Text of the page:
Mining the Beauty of Coal

Mining the Beauty of Coal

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A sculptural coal table by Zivic honed to a smooth finish in the Ralph Pucci showroom in New York City.

Jim Zivic prizes the mundane material of his functional sculpture for its very non-preciousness.

On any given day, the field behind Jim Zivic’s farmhouse is littered with mammoth chunks of coal, jagged boulders that glitter like black Stonehenge monoliths. This is the unlikely material-anthracite, a common fossil fuel-from which he fashions side tables and benches whose sculptural beauty has garnered the attention of artists, interior designers and collectors around the world.

Zivic is a designer well known for modernist furniture in industrial materials such as steel, harness leather, felt and even raw rubber. But coal? The quirky idea to use it for furniture came to him 10 years ago when he heard mention of a Victorian-era coal table on an episode of Antiques Roadshow. Zivic was intrigued enough to contact the Victoria and Albert Museum to ask if they knew of any such thing. Yes, said the curators, but they’d never seen a piece. He then called coal mines in the Midwest to determine if the material could be available for use other than fuel. Zivic grew up in a Ohio steel town surrounded by strip mines and dairy farms, and with a sizable population of Amish woodworkers. Attracted early to both utility and artistry, he was drawn to design, where both come into play. In 1983, Zivic received a BFA in painting from Ohio Wesleyan, then moved to New York to embark on a career making art furniture.

Given Zivic’s background and bona fides (an uncle had been a union organizer in the coal mines), he easily established rapport with mining company executives, who invited him to “come on out.” His visit to one of the mines was “kind of depressing, but visually amazing,” he says, referring to the immensity of the strip-mine operation and the gigantic earthmoving equipment in use there. He found the miners intrigued by his ideas, proud of their product and willing to deliver the coal to his property in New York’s rural Schoharie County.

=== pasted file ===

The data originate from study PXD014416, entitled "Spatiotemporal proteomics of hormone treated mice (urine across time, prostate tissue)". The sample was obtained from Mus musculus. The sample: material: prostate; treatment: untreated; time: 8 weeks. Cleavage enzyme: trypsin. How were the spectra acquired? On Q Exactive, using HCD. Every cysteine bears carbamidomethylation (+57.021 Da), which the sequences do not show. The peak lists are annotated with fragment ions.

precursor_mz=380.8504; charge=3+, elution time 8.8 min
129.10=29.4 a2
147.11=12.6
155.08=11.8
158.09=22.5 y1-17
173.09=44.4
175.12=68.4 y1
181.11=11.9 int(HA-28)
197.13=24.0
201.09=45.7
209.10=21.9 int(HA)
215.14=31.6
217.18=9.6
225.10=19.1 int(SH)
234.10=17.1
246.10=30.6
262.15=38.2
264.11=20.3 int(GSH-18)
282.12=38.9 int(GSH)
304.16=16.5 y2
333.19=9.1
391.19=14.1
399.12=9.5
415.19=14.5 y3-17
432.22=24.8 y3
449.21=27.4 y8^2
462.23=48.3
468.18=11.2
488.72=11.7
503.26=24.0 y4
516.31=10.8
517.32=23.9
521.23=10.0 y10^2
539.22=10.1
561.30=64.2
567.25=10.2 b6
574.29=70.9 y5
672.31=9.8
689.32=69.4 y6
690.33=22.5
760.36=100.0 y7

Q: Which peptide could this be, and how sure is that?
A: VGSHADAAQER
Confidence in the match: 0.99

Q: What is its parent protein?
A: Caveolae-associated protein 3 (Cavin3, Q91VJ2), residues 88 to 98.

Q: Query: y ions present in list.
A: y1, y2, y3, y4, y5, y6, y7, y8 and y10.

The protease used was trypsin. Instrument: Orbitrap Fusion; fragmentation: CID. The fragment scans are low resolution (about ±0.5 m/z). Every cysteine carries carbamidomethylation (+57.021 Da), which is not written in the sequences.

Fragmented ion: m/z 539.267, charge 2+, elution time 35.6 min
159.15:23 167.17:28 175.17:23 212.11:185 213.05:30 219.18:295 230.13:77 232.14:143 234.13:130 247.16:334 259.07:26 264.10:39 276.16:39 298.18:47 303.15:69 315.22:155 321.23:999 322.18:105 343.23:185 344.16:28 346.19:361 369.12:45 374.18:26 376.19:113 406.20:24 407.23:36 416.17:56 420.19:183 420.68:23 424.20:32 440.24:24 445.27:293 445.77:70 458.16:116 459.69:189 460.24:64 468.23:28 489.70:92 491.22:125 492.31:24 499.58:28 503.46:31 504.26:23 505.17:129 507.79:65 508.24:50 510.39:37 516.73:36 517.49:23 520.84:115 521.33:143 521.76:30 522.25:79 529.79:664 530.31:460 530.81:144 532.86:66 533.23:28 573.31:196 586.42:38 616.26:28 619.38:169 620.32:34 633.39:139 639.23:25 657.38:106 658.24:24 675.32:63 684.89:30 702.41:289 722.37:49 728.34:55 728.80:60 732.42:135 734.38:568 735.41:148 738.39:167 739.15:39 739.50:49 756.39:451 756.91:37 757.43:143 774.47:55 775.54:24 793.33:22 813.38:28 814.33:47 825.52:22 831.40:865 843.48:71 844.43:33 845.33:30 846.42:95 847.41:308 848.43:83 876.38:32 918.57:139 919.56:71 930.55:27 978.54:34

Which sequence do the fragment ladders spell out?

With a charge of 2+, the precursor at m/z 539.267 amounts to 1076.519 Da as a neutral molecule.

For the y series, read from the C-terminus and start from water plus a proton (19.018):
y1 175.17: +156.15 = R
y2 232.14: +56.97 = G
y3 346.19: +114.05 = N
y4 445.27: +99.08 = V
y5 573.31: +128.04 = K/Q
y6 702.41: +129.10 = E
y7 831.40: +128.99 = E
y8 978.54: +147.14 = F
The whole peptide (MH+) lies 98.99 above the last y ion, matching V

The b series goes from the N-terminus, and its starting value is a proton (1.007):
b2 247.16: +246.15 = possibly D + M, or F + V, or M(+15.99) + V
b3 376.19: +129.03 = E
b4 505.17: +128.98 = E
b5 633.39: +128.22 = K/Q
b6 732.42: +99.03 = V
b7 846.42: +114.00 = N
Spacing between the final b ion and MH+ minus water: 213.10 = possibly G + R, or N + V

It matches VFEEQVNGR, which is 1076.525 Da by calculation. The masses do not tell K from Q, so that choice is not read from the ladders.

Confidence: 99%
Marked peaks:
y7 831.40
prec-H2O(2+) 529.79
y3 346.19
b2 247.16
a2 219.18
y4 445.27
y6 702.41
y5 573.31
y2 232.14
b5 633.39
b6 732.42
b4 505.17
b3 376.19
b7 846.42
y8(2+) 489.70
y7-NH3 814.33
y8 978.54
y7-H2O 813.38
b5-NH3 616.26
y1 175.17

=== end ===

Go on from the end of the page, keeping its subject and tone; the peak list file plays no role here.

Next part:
Handling the 2,000-pound boulders—Zivic says they invariably arrive at 6 a.m. via tractor-trailer—proved a challenge beyond the scope of ordinary craftsman’s tools. To reduce the boulders to manageable size, Zivic requires the services of an Albany stonecutting firm specially equipped to move and cut massive pieces of ore. “They have platforms on railroad cars,” says Zivic, “and a truck with a boom arm that can pick up three or four tons.” With a six-foot-diameter diamond-embedded saw, the stonecutter rough-cuts boulders to his specifications; Zivic then transports the table-size chunks-each weighing several hundred pounds-back to his property where he uses power tools to further shape them into functional sculptures. (Small chunks get transformed into tabletop sculptures and bookends.) For most of the year, Zivic uses the back of a flatbed truck as an open-air work platform. The coal pieces can then be driven back up the hill to his studio (a long, low, retrofitted chicken coop), where honing (which produces his preferred soft satin finish) and/or high polishing is done. (The polished surfaces are virtually dust-free and therefore 99 percent clean to the touch.) Each of the finished tables is a unique form-some organic, others more rectilinear in shape-and each displays the veining and fissures characteristic of coal, a sedimentary rock formed over eons from fossilized plants. Zivic embellishes some pieces with pools of molten pewter or tin; or, in some instances, he makes “doilies” by splattering molten metal on a cold surface, where it hardens. The doily is attached to the coal as a powerful graphic element akin to a Pollock-esque gestural brushstroke.

Zivic prizes coal, perhaps the most mundane material on earth, for it’s very non-preciousness. He feels there’s a certain virtue in avoiding trendy-and often endangered-woods, like wenge, which are often touted in contemporary interiors. “I’ve processed 50 tons of coal so far,” he says, reflecting that while he can’t call himself “green” exactly, he’s at least saved the earth from the polluting effects of coal that otherwise might have been burned for fuel. He has also created an astonishing body of work evocative of the great stone-carver artists he admires-Noguchi and Brancusi among them-but unique in concept and material.

Andrea DiNoto last wrote for this magazine about the ceramic artist Kathy Erteman.